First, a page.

Visitor Information Services in Iroquois will be moved away from the Iroquois Plaza, and closer to the town’s tourist attractions.
South Dundas council approved the move at the May 7 meeting.
This move is one that was suggested by the Iroquois Waterfront Planning Committee.
The VIC will be located in the back room of the Forward House, making it accessible through the side door.
According to the usage statistics presented, it cost the township almost $23 per visitor with a tourism related inquiry to operated the facility last year.
South Dundas economic development officer Nicole Sullivan intends for this proposal to help use these funds more effectively.
The plan is to create a tourism cluster to capture the target audience.
“The target audience is those who are already interested in visiting the community,” she noted. “The objective is to provide information which encourages them to participate in additional activities, ultimately lengthening their stay and increasing spending within the community.”
“The Forward House is strategically placed for achieving this goal as it is located in close proximity to a number of tourism attractions in Iroquois (including the Carman House, Iroquois Golf Course, Iroquois Locks and Galop Canal Marina, etc.),” said Sullivan. “It provides an ideal opportunity to attract traffic that is going or coming from those destinations and travelling along Carman Road.”
“Similarly, the large majority of tourism signage which currently exists through the SDG Tourism signage programs directs visitors along that route,” she added.
Along with moving the visitor information service to a better location, the site also provides some opportunity to create a small interpretive centre where historical/artistic displays could be included. “The Forward House provides adequate space to this objective plus the added appeal of it being a historical building itself,” said Sullivan.
The location will have the convenience of a washroom facility, which the old building never had. Also it is located close to other municipally employed staff at the campground who may be able to cover staff at the facility during lunch breaks. In previous years, the building was left without staff during employee breaks.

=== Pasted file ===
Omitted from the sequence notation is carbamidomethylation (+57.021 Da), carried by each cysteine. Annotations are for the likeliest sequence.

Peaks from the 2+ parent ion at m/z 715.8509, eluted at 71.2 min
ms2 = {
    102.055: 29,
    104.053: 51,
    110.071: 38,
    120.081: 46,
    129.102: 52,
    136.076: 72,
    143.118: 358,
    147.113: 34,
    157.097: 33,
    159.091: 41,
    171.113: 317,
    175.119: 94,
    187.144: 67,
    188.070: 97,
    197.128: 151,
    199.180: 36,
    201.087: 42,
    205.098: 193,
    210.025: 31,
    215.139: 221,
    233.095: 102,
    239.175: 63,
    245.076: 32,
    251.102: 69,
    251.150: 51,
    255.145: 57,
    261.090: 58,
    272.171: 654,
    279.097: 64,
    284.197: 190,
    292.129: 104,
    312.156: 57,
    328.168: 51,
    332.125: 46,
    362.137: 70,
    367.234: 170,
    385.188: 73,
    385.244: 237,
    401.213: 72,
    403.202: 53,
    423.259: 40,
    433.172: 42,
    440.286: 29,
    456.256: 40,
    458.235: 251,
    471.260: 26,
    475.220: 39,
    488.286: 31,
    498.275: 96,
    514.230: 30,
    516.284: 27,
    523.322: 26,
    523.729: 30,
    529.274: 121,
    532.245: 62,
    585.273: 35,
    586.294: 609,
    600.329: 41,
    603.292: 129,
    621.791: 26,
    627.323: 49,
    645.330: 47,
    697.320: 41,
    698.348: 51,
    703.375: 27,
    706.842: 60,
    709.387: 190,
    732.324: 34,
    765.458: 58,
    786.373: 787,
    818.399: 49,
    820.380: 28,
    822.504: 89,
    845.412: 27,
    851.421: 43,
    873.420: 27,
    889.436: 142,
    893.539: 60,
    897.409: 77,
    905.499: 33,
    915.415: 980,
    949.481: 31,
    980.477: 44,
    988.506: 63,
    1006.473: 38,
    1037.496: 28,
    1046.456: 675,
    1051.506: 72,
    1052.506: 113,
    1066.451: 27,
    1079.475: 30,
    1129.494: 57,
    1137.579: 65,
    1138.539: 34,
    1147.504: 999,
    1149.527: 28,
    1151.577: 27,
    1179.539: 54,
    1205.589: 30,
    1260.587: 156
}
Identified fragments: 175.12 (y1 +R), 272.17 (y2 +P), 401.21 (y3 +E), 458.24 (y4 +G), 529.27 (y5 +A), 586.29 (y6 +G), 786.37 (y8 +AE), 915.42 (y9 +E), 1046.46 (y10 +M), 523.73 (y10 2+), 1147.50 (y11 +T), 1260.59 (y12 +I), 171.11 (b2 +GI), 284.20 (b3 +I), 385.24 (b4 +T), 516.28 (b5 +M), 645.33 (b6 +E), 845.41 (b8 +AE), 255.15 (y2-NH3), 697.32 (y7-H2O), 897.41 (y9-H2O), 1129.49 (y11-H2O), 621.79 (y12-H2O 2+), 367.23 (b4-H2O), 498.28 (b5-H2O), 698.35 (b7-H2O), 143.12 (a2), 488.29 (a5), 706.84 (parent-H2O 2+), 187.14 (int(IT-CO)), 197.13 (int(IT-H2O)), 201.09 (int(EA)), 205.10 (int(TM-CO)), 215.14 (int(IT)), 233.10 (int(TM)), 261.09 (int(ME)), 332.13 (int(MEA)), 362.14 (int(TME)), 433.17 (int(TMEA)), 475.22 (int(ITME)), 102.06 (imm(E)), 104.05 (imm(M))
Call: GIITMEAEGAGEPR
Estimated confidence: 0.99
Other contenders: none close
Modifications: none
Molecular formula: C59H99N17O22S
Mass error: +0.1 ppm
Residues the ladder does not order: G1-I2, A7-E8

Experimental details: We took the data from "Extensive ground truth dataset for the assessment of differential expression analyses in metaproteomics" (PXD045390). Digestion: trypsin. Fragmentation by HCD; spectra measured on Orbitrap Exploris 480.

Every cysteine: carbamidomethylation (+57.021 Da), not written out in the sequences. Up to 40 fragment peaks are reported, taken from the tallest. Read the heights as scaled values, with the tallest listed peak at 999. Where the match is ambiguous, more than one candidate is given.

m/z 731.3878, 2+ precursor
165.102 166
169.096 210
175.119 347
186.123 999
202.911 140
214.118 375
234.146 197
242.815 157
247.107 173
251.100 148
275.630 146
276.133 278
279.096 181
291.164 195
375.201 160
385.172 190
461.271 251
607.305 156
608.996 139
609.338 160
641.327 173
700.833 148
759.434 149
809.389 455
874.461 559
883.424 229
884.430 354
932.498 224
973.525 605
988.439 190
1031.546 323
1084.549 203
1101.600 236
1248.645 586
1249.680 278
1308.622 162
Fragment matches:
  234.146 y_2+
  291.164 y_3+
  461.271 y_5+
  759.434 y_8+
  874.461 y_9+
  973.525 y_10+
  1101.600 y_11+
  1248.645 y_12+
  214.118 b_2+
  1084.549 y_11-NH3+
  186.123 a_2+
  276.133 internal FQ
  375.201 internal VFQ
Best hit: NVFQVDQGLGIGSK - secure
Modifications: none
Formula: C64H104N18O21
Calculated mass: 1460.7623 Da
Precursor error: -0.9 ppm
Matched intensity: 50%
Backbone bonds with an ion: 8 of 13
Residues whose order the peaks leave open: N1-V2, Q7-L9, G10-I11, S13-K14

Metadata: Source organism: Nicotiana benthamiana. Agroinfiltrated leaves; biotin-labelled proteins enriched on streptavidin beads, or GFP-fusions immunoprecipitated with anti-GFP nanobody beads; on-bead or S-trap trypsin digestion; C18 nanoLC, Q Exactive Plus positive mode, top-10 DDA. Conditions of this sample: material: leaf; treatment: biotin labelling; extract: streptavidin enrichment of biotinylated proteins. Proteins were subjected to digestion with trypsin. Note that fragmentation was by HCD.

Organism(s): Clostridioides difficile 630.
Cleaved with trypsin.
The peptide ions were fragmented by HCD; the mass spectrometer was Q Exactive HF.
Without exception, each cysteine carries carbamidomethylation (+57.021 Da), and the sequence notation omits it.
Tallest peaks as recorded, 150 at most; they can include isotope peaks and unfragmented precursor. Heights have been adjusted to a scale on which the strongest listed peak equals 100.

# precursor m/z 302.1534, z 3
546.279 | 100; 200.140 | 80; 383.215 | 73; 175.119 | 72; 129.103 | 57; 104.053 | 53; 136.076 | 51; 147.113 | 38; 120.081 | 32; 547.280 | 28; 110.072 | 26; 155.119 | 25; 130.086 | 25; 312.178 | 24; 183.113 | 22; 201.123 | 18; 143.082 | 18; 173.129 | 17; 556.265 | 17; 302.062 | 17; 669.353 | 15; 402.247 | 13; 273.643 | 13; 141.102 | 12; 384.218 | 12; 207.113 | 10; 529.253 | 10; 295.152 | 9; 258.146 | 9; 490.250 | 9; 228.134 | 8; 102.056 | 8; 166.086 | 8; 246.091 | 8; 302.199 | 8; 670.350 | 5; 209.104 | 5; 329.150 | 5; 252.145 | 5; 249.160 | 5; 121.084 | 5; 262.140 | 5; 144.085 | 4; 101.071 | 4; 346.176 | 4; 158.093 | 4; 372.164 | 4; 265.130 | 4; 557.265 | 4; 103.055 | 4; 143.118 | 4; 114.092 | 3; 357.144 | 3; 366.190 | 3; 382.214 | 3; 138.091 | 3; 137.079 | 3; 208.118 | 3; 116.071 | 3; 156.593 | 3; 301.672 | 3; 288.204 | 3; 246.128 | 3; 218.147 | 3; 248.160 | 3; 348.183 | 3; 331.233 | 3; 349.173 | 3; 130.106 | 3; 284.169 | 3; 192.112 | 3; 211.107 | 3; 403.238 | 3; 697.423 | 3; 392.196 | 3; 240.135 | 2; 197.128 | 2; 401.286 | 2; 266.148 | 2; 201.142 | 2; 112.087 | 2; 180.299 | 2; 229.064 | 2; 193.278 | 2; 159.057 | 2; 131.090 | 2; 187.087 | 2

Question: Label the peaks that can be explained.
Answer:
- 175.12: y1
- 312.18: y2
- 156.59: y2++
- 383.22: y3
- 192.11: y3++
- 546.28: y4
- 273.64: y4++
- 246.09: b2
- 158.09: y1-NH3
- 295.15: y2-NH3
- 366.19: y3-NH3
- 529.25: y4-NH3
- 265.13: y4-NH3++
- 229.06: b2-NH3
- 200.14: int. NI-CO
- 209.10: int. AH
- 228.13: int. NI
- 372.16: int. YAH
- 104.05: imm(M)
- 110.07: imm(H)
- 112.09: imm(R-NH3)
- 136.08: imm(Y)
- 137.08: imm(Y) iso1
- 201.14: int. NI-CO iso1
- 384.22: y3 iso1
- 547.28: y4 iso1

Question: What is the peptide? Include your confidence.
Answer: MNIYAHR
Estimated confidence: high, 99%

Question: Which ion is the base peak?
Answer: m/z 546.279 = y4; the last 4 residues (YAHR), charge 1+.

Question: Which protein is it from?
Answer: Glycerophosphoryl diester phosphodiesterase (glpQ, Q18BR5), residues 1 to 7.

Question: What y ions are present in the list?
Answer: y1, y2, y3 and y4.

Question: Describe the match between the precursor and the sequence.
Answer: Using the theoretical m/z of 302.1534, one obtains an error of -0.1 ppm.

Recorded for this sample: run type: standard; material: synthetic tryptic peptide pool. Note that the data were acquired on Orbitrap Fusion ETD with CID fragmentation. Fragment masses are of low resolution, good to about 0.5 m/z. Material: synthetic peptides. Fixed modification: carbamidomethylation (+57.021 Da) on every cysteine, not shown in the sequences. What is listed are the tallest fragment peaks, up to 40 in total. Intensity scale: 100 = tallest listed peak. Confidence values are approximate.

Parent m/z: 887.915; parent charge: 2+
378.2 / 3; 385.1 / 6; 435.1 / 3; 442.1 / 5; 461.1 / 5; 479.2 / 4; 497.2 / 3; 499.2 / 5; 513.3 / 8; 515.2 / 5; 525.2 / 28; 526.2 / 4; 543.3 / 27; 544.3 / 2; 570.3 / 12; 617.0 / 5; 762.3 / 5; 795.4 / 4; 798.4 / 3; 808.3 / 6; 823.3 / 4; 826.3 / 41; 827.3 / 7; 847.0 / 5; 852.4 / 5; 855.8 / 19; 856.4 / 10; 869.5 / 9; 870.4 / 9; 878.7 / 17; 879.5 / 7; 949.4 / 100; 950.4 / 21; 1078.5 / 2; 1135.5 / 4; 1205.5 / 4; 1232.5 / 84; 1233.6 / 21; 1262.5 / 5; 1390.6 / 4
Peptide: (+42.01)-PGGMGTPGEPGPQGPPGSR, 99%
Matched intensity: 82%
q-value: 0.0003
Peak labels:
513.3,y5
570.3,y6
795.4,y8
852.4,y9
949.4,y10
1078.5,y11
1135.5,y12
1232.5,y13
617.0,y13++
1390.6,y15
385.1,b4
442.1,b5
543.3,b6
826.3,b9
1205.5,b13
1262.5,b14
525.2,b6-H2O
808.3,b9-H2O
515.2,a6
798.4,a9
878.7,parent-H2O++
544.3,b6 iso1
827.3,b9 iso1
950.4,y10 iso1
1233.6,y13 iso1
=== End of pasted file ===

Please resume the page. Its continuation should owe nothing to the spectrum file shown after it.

The previous location in the plaza will remain in place, for the use of community groups through the township’s facility rental agreement. There would be no fee.
Who does not have a vision of the stern and unsmiling Victorian staring out of a black and white photograph?
Coping with the rigours of 19th century life sure seemed to have taken a toll on people’s sense of fun. Or did it?
Visitors to Upper Canada Village on July 28 and 29 will find out that our ancestors enjoyed many diversions and pastimes, from puzzles, baseball and parlour games to cricket, croquinole and croquet.
It’s a chock-a-block weekend, with lots of opportunities to pitch a hand-sewn baseball, compete in the three-legged race, solve a riddle, make a whirligig and play a game of fox and geese.
“The 1860’s were a much simpler time with less technology, so people played games for recreation,” says Dave Dobbie, manager of Upper Canada Village. “We hope that our visitors will rediscover how much fun you can have without technology.”
Visitors will be encouraged to roll up their sleeves and join in the fun.
• Chess tournament – Saturday 1-3:30 p.m. Please pre-register through website www.audiapason.ca.
• Crockinole party, dominos and skittles tournament – Saturday and Sunday all day at the Family Activity Centre.
•Massachusetts baseball – Saturday and Sunday 2-3 p.m. Discover the distinction between this and modern baseball, especially in regards to scoring and layout of the field.